Q&A: Rep. Brian Sims, PA’s First Openly Gay Legislator, On The Day That DOMA Died

simsToday, the highest court in the land made two landmark rulings on LGBT rights. The Supreme Court of the United States declared the Defense of Marriage Act unconstitutional, and declared that the people who put Proposition 8 on California ballots in 2008 “did not have the constitutional authority, or standing, to defend the law in federal courts after the state refused to appeal its loss at trial.”

On the occasion of these colossal rulings, we spoke to Pennsylvania’s first openly gay legislator, Rep. Brian Sims, on the phone from Harrisburg. Sims, who has spent his brief time in office being a legislative badass was currently pouring over the two decisions with his team, and we thank him for taking the time out of this certainly busy day to talk to us. See what Sims had to say about the rulings, where to go from here, and Justice Anthony Kennedy’s legacy.

First off, let me just say congratulations. This is big news …

Huge news. Possibly the biggest news in LGBT civil rights in my lifetime. Between the repeal of Don’t Ask Don’t Tell and some other things we’ve had some big LGBT civil rights decisions in the past 35 years or so, but this is the biggest.

You’re calling us from Harrisburg, what’s the vibe there?

It’s actually really interesting. I’m doing my best to genuinely make friends in the Republican caucus and with people on the other side of the state and one of the things I realized is that everyone wants to talk to me at some point — usually privately — about my experiences and about their gay family or friends, just to get to know what it’s like.

And I was supposed to be on a committee this morning but I put in a proxy vote. But people were patting me on the back and wishing me luck and it was really nice. The opinions came out just over an hour ago and we’ve been sitting here reading through them ever since. They’re complex opinions — the DOMA case is a 5-4 decision and the four dissents are all for different reasons — it’s certainly a complicated ruling.

I know you’re still diving in to all of the decisions, but in your reading so far, are there any surprises?

Well, yes and no. One of the pleasant surprises is the DOMA case’s majority opinion was authored by Justice Kennedy, who wrote the majority opinion in Lawrence v. Texas which overturned a 20 year-old case where the Supreme Court allowed an anti-sodomy law to exist. He also wrote the majority opinion in Romer v. Evans. These three cases (Lawrence v. Texas, Romer v. Evans, and now DOMA) are three of the most important LGBT rulings in history. With these three opinions, Justice Kennedy will go down in history as one of the leaders of the LGBT civil rights movement.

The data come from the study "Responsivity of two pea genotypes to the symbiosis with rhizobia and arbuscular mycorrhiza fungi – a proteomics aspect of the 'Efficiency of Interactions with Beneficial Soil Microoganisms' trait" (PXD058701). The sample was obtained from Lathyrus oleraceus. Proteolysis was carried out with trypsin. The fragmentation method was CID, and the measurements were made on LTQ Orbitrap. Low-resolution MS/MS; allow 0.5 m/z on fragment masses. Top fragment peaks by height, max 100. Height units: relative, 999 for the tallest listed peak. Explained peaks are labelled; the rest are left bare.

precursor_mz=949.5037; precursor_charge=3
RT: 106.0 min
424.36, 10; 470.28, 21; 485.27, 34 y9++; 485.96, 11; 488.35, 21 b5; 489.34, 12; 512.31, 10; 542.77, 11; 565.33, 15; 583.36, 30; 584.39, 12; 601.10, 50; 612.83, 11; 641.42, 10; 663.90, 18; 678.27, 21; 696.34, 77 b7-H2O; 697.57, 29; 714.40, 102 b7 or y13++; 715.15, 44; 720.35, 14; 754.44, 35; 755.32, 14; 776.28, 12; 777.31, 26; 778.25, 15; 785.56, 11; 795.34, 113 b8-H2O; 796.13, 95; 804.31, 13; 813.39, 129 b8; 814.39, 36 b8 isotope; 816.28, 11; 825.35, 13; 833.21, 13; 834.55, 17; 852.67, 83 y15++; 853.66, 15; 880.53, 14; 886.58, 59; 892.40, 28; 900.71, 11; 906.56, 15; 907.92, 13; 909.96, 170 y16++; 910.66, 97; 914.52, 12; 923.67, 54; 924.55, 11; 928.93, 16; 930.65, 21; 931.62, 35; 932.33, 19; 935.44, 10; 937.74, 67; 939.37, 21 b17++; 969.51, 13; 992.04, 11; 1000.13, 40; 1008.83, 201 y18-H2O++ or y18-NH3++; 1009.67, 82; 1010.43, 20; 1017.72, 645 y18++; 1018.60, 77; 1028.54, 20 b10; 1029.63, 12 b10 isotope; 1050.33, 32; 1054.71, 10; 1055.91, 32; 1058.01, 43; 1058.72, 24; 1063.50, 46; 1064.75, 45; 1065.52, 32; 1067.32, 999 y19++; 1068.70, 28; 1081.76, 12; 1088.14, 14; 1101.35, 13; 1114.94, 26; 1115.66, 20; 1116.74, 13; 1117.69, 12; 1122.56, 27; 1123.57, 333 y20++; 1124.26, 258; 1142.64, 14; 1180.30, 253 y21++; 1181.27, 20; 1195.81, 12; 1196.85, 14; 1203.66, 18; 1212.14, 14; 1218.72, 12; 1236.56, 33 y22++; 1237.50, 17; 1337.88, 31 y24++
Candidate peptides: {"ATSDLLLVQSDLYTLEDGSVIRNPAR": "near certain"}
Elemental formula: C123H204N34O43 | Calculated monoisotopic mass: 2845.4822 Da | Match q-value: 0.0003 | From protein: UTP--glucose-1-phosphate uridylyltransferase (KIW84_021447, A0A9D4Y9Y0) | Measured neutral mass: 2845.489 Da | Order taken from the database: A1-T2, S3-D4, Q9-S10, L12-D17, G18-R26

So, we know just because the court ruled a certain way doesn’t mean this is all over. Are you already looking forward or are you taking some time to really live in this moment right now?

This being a civil rights issue, we’re always looking forward. A lot of us were talking about where we go next before the rulings were announced and we were planning on what to do no matter what the rulings were. The common theme here is that this is not the end, we need to see what happens both in courts and capitol buildings across the United States as a result of these two rulings. There’s a saying, “potential is interesting, but performance is everything,” and that’s what we’re following here.

And yes, I did just quote Vince Lombardi, but that is the extent of my football knowledge. Though Lombardi did have a gay brother and used to talk to his team about equal rights of men.

Well, I didn’t know that so there ya go, you’ve got more football knowledge than me. So what is the next step? The court has ruled, but everything isn’t free and clear yet …

It would be almost arrogant to want anything other than full equality right now. Yes, there are gains in the battles and some of this is nuanced and requires a multi-pronged focus, but the truth of the matter is every single day people are being openly discriminated against; every single day there are kids who don’t feel welcome at school, at home, in church; every single day people are bearing the burden of inequality. I want full equality and I want it yesterday. I don’t want to wait. I know we have to, and I think we’re being very strategic in the battles we’re undertaking.

Just because the court ruled this way doesn’t mean the country is all of a sudden magically in agreement about this. What do you have to say to the talk show hosts and the people who are going to still be speaking out against this?

As for the haters and the naysayers, it’s perfectly fine. Right now, we know by every single metric that we can identify that the battle for rights is being won effectively, quickly, and broadly. There are still places … I mean look where we stand right here in Pennsylvania, but this is a tidal wave that is washing over the country right now. The people out there shouting the loudest from the rooftops screaming that this is wrong, they are wrong, and historically and contemporaneously we’re learning that.

State Representative Brian K. Sims is an LGBT rights activist, former president of the board of directors of Equality Pennsylvania and former chairman of Gay and Lesbian Lawyers of Philadelphia. He currently represents the 182nd legislative district. Read more Philebrity interviews here.

One Response to “Q&A: Rep. Brian Sims, PA’s First Openly Gay Legislator, On The Day That DOMA Died”

  1. factcheckincuz Says:

    I’ve been a big fan of Sims, but “that’s the extent of my football knowledge”? He was the co-captain of his university team. http://www.outsports.com/2011/8/24/4051720/moment-43-brian-sims-tells-his-story-nine-years-later Sounds like someone is talking down to us nerds.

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